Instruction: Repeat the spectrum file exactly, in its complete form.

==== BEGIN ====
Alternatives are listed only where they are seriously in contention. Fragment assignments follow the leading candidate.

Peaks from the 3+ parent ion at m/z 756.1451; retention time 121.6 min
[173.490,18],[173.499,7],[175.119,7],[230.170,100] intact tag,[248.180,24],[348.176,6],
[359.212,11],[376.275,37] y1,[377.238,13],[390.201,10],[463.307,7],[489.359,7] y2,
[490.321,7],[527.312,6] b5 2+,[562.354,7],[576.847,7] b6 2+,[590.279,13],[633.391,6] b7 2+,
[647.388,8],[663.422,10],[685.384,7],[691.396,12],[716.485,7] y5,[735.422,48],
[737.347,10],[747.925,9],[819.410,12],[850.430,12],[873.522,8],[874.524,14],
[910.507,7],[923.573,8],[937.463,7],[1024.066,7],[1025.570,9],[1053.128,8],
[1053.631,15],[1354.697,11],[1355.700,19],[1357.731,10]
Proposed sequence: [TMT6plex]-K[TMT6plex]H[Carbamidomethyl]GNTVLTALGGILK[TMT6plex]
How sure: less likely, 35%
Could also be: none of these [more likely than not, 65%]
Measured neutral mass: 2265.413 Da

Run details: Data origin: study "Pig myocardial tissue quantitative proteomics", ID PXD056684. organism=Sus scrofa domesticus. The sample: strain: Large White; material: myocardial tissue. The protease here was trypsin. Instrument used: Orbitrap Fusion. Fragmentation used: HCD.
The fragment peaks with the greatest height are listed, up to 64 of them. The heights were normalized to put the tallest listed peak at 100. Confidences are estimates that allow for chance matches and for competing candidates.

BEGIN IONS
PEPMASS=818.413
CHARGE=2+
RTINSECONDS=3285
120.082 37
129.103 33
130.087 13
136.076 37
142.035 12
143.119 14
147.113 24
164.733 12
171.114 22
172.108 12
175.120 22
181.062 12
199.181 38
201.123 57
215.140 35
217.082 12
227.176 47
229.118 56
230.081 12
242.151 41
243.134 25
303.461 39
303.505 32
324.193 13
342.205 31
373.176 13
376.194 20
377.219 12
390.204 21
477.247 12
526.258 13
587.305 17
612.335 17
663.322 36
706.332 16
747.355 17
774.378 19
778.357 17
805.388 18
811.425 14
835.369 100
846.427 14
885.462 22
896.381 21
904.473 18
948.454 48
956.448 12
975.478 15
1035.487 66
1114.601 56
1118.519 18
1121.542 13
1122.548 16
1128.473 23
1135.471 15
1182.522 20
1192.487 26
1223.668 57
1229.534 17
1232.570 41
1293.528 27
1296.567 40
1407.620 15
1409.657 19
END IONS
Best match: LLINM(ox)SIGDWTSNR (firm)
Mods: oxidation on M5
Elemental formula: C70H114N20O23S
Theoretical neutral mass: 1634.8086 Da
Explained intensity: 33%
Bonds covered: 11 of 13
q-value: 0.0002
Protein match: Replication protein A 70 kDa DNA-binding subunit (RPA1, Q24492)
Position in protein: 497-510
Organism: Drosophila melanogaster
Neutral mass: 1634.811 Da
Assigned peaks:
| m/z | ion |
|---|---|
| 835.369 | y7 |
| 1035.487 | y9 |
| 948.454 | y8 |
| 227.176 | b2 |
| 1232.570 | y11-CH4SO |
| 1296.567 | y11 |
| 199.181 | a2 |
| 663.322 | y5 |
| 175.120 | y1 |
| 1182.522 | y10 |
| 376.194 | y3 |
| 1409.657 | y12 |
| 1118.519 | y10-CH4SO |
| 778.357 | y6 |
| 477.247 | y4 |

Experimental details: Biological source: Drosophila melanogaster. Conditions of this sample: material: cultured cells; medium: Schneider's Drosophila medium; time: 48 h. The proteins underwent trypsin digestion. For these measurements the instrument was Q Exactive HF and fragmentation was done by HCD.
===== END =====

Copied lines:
Alternatives are listed only where they are seriously in contention. Fragment assignments follow the leading candidate.

Peaks from the 3+ parent ion at m/z 756.1451; retention time 121.6 min
[173.490,18],[173.499,7],[175.119,7],[230.170,100] intact tag,[248.180,24],[348.176,6],
[359.212,11],[376.275,37] y1,[377.238,13],[390.201,10],[463.307,7],[489.359,7] y2,
[490.321,7],[527.312,6] b5 2+,[562.354,7],[576.847,7] b6 2+,[590.279,13],[633.391,6] b7 2+,
[647.388,8],[663.422,10],[685.384,7],[691.396,12],[716.485,7] y5,[735.422,48],
[737.347,10],[747.925,9],[819.410,12],[850.430,12],[873.522,8],[874.524,14],
[910.507,7],[923.573,8],[937.463,7],[1024.066,7],[1025.570,9],[1053.128,8],
[1053.631,15],[1354.697,11],[1355.700,19],[1357.731,10]
Proposed sequence: [TMT6plex]-K[TMT6plex]H[Carbamidomethyl]GNTVLTALGGILK[TMT6plex]
How sure: less likely, 35%
Could also be: none of these [more likely than not, 65%]
Measured neutral mass: 2265.413 Da

Run details: Data origin: study "Pig myocardial tissue quantitative proteomics", ID PXD056684. organism=Sus scrofa domesticus. The sample: strain: Large White; material: myocardial tissue. The protease here was trypsin. Instrument used: Orbitrap Fusion. Fragmentation used: HCD.
The fragment peaks with the greatest height are listed, up to 64 of them. The heights were normalized to put the tallest listed peak at 100. Confidences are estimates that allow for chance matches and for competing candidates.

BEGIN IONS
PEPMASS=818.413
CHARGE=2+
RTINSECONDS=3285
120.082 37
129.103 33
130.087 13
136.076 37
142.035 12
143.119 14
147.113 24
164.733 12
171.114 22
172.108 12
175.120 22
181.062 12
199.181 38
201.123 57
215.140 35
217.082 12
227.176 47
229.118 56
230.081 12
242.151 41
243.134 25
303.461 39
303.505 32
324.193 13
342.205 31
373.176 13
376.194 20
377.219 12
390.204 21
477.247 12
526.258 13
587.305 17
612.335 17
663.322 36
706.332 16
747.355 17
774.378 19
778.357 17
805.388 18
811.425 14
835.369 100
846.427 14
885.462 22
896.381 21
904.473 18
948.454 48
956.448 12
975.478 15
1035.487 66
1114.601 56
1118.519 18
1121.542 13
1122.548 16
1128.473 23
1135.471 15
1182.522 20
1192.487 26
1223.668 57
1229.534 17
1232.570 41
1293.528 27
1296.567 40
1407.620 15
1409.657 19
END IONS
Best match: LLINM(ox)SIGDWTSNR (firm)
Mods: oxidation on M5
Elemental formula: C70H114N20O23S
Theoretical neutral mass: 1634.8086 Da
Explained intensity: 33%
Bonds covered: 11 of 13
q-value: 0.0002
Protein match: Replication protein A 70 kDa DNA-binding subunit (RPA1, Q24492)
Position in protein: 497-510
Organism: Drosophila melanogaster
Neutral mass: 1634.811 Da
Assigned peaks:
| m/z | ion |
|---|---|
| 835.369 | y7 |
| 1035.487 | y9 |
| 948.454 | y8 |
| 227.176 | b2 |
| 1232.570 | y11-CH4SO |
| 1296.567 | y11 |
| 199.181 | a2 |
| 663.322 | y5 |
| 175.120 | y1 |
| 1182.522 | y10 |
| 376.194 | y3 |
| 1409.657 | y12 |
| 1118.519 | y10-CH4SO |
| 778.357 | y6 |
| 477.247 | y4 |

Experimental details: Biological source: Drosophila melanogaster. Conditions of this sample: material: cultured cells; medium: Schneider's Drosophila medium; time: 48 h. The proteins underwent trypsin digestion. For these measurements the instrument was Q Exactive HF and fragmentation was done by HCD.